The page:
There’s a saying: It’s easier to keep the cat in the bag than to get it back in there once you’ve let it out. Nobody is likely to stuff the Exchange Traded Fund (ETF) cat back in the bag.
Because ETFs are miraculous.
The biblical story of creation is that something came from nothing. Same with the Christian concept of redemption – being bought for a price without rendering equal worth in kind.
Today, we’ll share with occupants of the IR chair the divine story of how ETFs work.
Before ETFs were closed-end mutual funds. Closed end funds (CEFs) are publicly traded securities that IPO to raise capital and pursue a business objective (like any business), in this case an investment thesis. Traded units have a price, and the net asset value rises and falls on the success of managers in achieving objectives. The rub with CEFs is that share value can depart from net asset value – just like stocks often separate from intrinsic business worth.
The investment industry, with support from regulators, devised ETFs to magically remedy through Creation and Redemption this fault of nature. ETF kingpin iShares, owned by Blackrock, illustrates here, with a clever floral analogy (thank you Joe Saluzzi at Themis Trading who alerted us to it). You don’t have to buy individual flowers and face market risks because iShares puts them in a bouquet for you. Great idea.
Now suppose instead of one bouquet you want a thousand? In the market, what happens if someone suddenly wants not a hundred but ten million shares of your stock? Supposing such a trade were even possible today, the impact on your market would be extraordinary. But what if you could instantly issue ten million shares – poof, out of thin air? Your stock price would stay the same, because supply would swell to absorb demand.
That’s what ETFs do. They create shares. They must specify the methodology in their prospectuses. For instance, the iShares Telecom ETF “IYZ” says “Creation Units” are blocks of 50,000 ETF shares that it will issue to certain “authorized participants.” Some are brokers, some institutional investors. In turn, these participants supply the ETF sponsor with the designated set of assets – the mix representing the ETF’s constitution. In the case of IYZ, it approximates the Dow Jones US Telecom Index.
Redemption is the reverse. The ETF sponsor “redeems” shares by taking back units and returning constituent shares. The elemental concepts of supply and demand are neutralized. Prices of components miraculously stay the same even as tens of billions of dollars flow to ETFs. It’s almost…perverse.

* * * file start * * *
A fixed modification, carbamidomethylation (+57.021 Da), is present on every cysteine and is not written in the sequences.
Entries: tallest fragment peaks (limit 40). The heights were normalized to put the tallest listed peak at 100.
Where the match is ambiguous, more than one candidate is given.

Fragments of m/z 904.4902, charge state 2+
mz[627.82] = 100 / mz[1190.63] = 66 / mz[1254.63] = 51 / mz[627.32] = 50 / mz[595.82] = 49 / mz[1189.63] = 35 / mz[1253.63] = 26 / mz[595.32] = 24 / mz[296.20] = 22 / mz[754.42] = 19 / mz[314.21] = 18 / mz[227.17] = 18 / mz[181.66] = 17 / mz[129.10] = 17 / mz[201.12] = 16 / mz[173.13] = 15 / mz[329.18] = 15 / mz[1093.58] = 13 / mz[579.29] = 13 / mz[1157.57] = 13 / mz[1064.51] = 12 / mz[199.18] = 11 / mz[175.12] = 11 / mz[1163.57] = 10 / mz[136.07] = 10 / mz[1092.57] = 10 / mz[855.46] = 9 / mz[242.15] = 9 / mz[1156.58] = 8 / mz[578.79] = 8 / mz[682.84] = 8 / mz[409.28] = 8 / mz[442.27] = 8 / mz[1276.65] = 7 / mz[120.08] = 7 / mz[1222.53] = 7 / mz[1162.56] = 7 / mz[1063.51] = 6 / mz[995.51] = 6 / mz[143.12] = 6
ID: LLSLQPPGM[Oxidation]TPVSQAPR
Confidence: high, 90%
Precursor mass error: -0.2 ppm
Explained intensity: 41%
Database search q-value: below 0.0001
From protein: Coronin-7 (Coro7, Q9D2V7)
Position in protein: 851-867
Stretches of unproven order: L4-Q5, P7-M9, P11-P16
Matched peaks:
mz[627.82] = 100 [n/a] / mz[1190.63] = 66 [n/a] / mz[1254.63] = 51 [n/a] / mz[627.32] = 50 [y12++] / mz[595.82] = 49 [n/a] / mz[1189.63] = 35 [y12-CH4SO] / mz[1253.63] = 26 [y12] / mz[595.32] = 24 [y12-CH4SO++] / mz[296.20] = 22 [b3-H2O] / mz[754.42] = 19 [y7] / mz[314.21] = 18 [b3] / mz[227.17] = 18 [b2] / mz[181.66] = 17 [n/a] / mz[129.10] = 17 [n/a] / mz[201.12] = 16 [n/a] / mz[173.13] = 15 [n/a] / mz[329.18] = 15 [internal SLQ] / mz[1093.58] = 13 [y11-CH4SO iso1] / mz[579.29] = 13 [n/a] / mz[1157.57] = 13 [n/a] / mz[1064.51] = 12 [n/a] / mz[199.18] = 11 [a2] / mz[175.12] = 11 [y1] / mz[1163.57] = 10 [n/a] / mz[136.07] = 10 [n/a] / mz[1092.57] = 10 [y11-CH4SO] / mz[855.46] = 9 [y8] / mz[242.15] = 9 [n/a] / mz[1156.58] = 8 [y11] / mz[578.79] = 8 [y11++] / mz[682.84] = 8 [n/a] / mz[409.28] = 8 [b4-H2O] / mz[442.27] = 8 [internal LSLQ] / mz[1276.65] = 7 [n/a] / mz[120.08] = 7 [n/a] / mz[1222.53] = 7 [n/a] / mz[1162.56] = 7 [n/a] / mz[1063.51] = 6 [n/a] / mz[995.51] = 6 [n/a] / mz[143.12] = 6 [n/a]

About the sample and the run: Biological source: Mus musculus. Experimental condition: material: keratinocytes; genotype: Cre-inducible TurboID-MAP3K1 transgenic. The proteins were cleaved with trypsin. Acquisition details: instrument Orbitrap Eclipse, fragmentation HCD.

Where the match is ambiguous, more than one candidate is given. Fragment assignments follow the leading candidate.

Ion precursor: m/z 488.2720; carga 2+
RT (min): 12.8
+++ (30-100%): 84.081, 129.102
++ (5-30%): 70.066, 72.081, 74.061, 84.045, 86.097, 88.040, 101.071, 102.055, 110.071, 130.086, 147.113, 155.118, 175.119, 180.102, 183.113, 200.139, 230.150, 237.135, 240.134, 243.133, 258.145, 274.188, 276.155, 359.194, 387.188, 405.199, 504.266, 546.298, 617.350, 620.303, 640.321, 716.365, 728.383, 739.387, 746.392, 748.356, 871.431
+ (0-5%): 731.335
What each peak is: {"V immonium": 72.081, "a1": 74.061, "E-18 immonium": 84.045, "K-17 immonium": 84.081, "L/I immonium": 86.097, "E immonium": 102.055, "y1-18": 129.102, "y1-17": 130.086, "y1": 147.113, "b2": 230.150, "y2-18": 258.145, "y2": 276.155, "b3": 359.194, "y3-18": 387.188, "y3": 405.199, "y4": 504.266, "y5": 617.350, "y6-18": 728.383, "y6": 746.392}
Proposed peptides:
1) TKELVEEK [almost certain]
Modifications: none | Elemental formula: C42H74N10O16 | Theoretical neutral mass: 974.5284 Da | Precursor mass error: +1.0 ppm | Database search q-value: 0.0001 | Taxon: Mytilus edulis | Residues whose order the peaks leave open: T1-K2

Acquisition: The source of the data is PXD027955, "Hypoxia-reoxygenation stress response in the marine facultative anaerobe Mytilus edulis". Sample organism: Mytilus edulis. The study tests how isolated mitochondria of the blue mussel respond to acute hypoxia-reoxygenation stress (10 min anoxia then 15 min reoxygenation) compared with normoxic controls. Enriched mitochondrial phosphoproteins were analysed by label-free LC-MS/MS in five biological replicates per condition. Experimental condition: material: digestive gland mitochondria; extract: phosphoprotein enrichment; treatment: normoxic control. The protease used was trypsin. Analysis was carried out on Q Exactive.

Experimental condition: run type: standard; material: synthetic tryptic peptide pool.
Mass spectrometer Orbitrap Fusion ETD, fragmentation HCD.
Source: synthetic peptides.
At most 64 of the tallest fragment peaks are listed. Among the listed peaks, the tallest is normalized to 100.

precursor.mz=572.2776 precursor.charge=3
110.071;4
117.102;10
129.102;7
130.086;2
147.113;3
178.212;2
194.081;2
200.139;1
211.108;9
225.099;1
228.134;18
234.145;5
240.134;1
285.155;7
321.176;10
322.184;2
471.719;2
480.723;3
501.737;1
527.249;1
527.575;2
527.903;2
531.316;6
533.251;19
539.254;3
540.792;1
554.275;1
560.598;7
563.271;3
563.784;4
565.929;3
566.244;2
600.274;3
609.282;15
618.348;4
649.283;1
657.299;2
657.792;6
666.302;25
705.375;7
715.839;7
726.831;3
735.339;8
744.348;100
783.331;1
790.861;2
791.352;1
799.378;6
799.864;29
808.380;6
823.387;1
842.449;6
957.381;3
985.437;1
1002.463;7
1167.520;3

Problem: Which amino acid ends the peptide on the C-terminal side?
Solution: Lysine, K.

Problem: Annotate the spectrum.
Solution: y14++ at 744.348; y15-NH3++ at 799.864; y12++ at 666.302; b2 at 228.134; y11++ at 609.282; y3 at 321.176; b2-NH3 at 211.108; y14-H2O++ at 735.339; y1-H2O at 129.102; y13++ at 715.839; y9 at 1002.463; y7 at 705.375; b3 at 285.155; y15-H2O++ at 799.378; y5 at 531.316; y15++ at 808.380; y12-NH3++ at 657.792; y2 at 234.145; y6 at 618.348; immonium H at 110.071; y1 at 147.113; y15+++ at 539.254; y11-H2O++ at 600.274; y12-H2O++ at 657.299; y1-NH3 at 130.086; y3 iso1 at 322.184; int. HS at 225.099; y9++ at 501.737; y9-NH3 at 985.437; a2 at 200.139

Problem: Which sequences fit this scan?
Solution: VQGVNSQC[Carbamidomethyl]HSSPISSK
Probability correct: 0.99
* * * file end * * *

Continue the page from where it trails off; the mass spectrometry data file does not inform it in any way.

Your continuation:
The ETF sponsor as God and creator of the ETF charges authorized participants a licensing fee and buyers of ETF shares a management fee. This seems a good business – charging fees both directions while you work your ETFs like bellows.
But there’s more. ETFs can only be created and redeemed in blocks – 50,000 shares in the instance we cited above. Beyond the obvious inclination for brokers and institutions to “manufacture” units of ETFs from discretionary liquidity as a way to offset portfolio risk without paying for it, the arbitrage opportunities around assembling and disassembling Creation Units stagger the imagination.
You can short ETFs. You can buy, sell and short options and futures on the underlying indexes. Buy, sell and short the components of indexes, and of ETFs, and the options on components. You can buy, sell and short ETF options. You could buy, sell and short closely related ETFs and all their components and related derivatives. You can swap them all, spread-trade them, buy, sell and short the volatility among them.
And how about trading ETFs long or short in small increments and then creating or redeeming units inversely in large chunks if you’re an authorized participant? Institutions and brokers are doing this with highly sophisticated algorithms. Software providers like Tethys Technology abound for maximizing outcomes.
The key to this kingdom, this arbitrage nirvana, is that one entity, through creation and redemption, is stable, while all the others vary.
No wonder ETFs are responsible for some 35-40% of daily market volume. No wonder everything is massively correlated. If ETFs drive demand for components, and ETF units expand and contract to stabilize prices, then price movements of individual securities become volatile intraday, yet major measures come rapidly back into correlation.
The problem is apparent: If the medium of exchange adjusts to fit supply and demand, how do you buy value, or growth? Prices revert to the mean, irrespective of value or growth prospects.
Yet value and growth are the pillars of capital-formation.
What’s more, ETFs are one-day life cycles for industries, sectors and groups. They are only truly effective as investment vehicles for a day. What existed yesterday has been redeemed and what will be tomorrow has not yet been created. From air ye came and to air ye shall return.
EDITOR’S NOTE: The same concept backs the “maker-taker” trading model, in which exchanges pay high-frequency traders to swell and fade around supply and demand fluctuations. Create and redeem liquidity to stabilize prices. It’s behind global central banks too: create and redeem currencies to stabilize prices. Eradicate market forces from outcomes. It’s…unnatural. No wonder everybody is looking for a miracle.